Morehouse and Spelman often collaborate for homecoming in a SpelHouse week of events that draw tens of thousands of people. In addition to the football game, at Morehouse, celebrations include pageants, announcement of the court, step shows and tailgating, while Spelman traditions include the crowning of queens, a ball, a parade and community service events.

“It’s just that family cohesiveness that we have experienced while in school, and I think that justifies the fact that so many people come back for homecoming to just kind of relive those experiences,” Chester said.

Since going to full virtual instruction for the fall semester, Votecoming is part of homecoming this year at Atlanta HBCUs. The campaign encourages HBCU students and alumni to vote in next month’s general election. Both Spelman and Morehouse colleges began streaming virtual homecoming events for students and alumni this month, including concerts and webinars, yoga classes and even a virtual tailgate.

Like Chester, Andrea Jackson Gavin, a 2001 graduate of Spelman College, doesn’t miss a homecoming.

In addition to reconnecting with her close friends, sorority sisters and their families, she hosts her own event with other Spelman alumnae.

“It really is a spiritual connection to our school that raised us. So many of the opportunities we have right now are due to our experience at Spelman attending our HBCU and so I think we have this coming back to our second home which is Spelman, it really does feel like that, like a spiritual connection to our friends and the school itself,” she said.

Still, she felt pride for her school for pivoting to virtual events this year and tuned in for the virtual homecoming welcome from Spelman College’s president.

“I was of course sad that I won’t get to see people in person, but the health of our nation and our world is so much more important right now and I am just very glad that we’re still able to come together in some ways whether virtually or just talking and communicating with each other,” Jackson Gavin said.

Even at Georgia’s public colleges, which reopened for some in-person classes this semester, virtual events have become the hallmark of homecoming this year.

Homecoming at the University of Georgia, typically held in October, is being pushed back to the week of Nov. 15. The full schedule has yet to be announced, but most events will be held virtually. There will be no parade this year, and the homecoming king and queen will be crowned before the game.

Georgia Southern’s homecoming, the week of Nov. 2, includes an online tailgate, dance and step show and parade. Georgia State has postponed its homecoming, but the school is gearing up for Panther Week to cultivate school spirit with a mix of in-person and virtual events.

Georgia Tech’s Ramblin' Reck Club plans three events every homecoming—the Mini 500, Freshman Cake Race and Ramblin' Wreck Parade—that typically take place on Friday and Saturday leading up to the football game. This year, two events were held in advance and filmed so people who couldn’t come to campus could still be part of the tradition.

“These events have been going on for years and years and years and there’s little innovations that are done, but the crux of the events is pretty consistent,” said McKade Stewart, a senior at Georgia Tech and homecoming chair of the Reck Club. “Having to kind of pivot on these events and maintain the spirit of the tradition while making sure that everybody was safe and able to stay healthy, that was our number one priority.”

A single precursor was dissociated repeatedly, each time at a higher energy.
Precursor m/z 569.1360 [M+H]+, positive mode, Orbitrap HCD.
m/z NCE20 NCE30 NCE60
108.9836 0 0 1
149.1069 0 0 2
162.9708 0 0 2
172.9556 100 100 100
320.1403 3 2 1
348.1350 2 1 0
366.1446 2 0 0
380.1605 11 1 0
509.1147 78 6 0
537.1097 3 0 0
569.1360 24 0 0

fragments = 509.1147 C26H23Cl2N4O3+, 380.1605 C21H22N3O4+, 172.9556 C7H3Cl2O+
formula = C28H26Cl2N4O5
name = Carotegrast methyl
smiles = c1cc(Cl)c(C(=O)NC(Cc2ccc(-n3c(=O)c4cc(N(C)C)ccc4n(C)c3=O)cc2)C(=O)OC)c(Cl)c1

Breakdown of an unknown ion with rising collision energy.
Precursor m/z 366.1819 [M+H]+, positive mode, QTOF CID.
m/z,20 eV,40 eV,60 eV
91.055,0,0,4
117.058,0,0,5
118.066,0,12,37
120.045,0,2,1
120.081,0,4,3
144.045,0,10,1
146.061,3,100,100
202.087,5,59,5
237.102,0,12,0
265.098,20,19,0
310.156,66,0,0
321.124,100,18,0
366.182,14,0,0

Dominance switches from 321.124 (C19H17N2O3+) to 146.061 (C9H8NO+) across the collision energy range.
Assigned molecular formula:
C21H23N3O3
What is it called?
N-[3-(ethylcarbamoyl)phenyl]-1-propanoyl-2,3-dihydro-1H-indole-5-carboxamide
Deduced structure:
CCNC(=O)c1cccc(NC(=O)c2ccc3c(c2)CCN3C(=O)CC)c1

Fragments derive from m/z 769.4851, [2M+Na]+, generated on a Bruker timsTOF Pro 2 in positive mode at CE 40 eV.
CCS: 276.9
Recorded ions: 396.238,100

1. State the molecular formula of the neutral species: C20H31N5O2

Maintaining spirit

Part of keeping homecoming activities going this year was altering aspects like date, time and location.

This year’s Wreck Parade occurred in advance, and only participants and Georgia Tech officials knew when the event would take place.

Credit: GARRETT SHOEMAKER/ Technique

Credit: GARRETT SHOEMAKER/ Technique

“Everybody else was not aware the parade was coming. You could see the surprise on people’s faces as the parade route came through campus, but we did that intentionally so that we did not draw a crowd of people the way we would in a normal year,” Stewart said.

For Danielle Kaiser, a teacher at Brookwood and one of three teacher sponsors for student government, going forward with the football game and spirit week were ways to keep the tradition alive.

Students nominated to the court did not have to attend the football game, and spirit week’s daily dress-up theme lived on through photos posted online this year.

“I think for right now, especially for students who are seniors, so much of their year has been one of unpredictability and transition,” Kaiser said. “This has been a Brookwood tradition from the time the school started, it’s a tradition we’ve had for a while, and so I felt like it provided at least some continuity for the kids who value it.”

For Stewart, holding these annual events is a way to boost morale in an unusual semester.

“This semester is pretty tough for a lot of different people with online classes and even with hybrid stuff, it’s definitely one of the weirdest semesters that Georgia Tech has ever had,” he said. “By offering these traditions and events that have gone back 50 years or 100 years of putting on the event, just to give people a sense of joy and excitement in the middle of all this, we’re right about at the middle of the semester and people could really use a pick-me-up right now.”

Stewart said there has been a lot of positive feedback from alumni about the Reck Club homecoming events.

“... they’re just excited that we are not letting this year be the year that there was an asterisk and the ball was dropped and we didn’t put these on."